Sunday, October 14, 2007

Mexican Crowd Appears To Party Over Toppled Vicente Fox Statue

By Manifesto Joe

Former Mexican President Vicente Fox, Bush's amigo from south of the border, is no longer in charge of the henhouse, so to speak. It looks like he's pretty unpopular there now, as he faces a corruption investigation.

Just hours after a statue of Fox was erected in Boca del Rio, Mexico, on Saturday, angry opposition protesters gathered at the site and pelted the statue with eggs. El Fox con juevos. Then they tied a rope around the likeness' neck and pulled it down onto the street, in a scene that recalled the one in 2003 with the statue of Saddam Hussein in Baghdad.

Only this time, it looked like this incident was truly spontaneous, rather than semistaged by the powers that were.

News reports generally described the protesters as "angry." But once the statue was down and on the street, yoke-splattered, those street marauders didn't look angry in the photos taken after that. They appeared downright festive. I can't post the photo for permissions reasons, and although there is supposed to be video, none has been uploaded yet on You Tube. I will try to describe the scene a bit, and

here's a link to a report with the photo.

Some dude with a guitar showed up and was playing a corrido or something over the fallen statue. The people milling at the scene seemed to be enjoying themselves. They had everything except the mariachi band and tall shots of mescal.

Although these were said to be hardcore PRI opponents of Fox, it's still good to know that so many of the Mexican people finally realize that, back in 2000, they made a big mistake. (Now if we can just get some of those Bush 30-percenters up here to admit that they did, too.)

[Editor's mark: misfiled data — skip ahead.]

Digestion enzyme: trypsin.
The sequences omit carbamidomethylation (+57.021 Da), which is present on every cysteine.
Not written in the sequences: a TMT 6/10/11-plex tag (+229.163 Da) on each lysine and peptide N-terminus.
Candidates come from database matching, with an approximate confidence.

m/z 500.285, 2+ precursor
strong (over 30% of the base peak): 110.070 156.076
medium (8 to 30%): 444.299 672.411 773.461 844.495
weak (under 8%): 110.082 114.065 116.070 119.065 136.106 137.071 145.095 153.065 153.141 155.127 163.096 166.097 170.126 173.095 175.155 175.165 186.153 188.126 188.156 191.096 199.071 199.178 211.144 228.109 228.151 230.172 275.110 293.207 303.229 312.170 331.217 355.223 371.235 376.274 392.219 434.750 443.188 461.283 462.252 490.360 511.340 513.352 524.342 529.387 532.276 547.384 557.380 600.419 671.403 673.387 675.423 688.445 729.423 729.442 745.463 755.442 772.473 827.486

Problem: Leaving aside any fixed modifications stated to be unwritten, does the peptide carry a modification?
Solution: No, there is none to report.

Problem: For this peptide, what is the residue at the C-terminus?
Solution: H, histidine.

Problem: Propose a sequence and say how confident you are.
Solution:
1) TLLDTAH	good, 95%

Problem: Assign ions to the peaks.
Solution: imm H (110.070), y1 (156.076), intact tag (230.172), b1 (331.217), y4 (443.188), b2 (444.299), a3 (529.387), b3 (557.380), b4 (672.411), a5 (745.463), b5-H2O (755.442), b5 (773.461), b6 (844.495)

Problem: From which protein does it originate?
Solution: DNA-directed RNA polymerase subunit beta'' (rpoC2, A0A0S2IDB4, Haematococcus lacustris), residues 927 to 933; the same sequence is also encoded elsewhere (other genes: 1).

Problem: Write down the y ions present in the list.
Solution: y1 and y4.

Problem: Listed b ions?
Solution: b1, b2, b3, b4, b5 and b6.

It took a while for people to notice, but Fox's family ranch was strikingly revamped and spiffed up during his six-year term in office. How did this happen? He was once a well-paid Coca-Cola executive, but was reported to have greatly depleted his fortune as he ascended politically, and the family ranch suffered as a result. But, it is said to look pretty good these days.

The improvements were great enough that, last month, the Mexican Congress began an investigation. This report is from the Sept. 28 International Herald Tribune:

If former President Vicente Fox thought his retirement would be peaceful at his ranch, swimming in the pool or strolling by the artificial lake and sumptuous gardens, then events this week have proved him wrong.

Congress started an investigation into his personal finances after a former campaign aide charged that Fox had used campaign money to renovate the ranch. Fox contends that every peso spent on the renovation came from his own pocket, a close adviser, Rob Allyn, said Thursday.

With photographs of the relatively luxurious ranch having recently been published in a magazine, the accusations from Lino Korrodi, the finance chairman for Fox's 2000 campaign, have fueled speculation among politicians about where Fox got the money.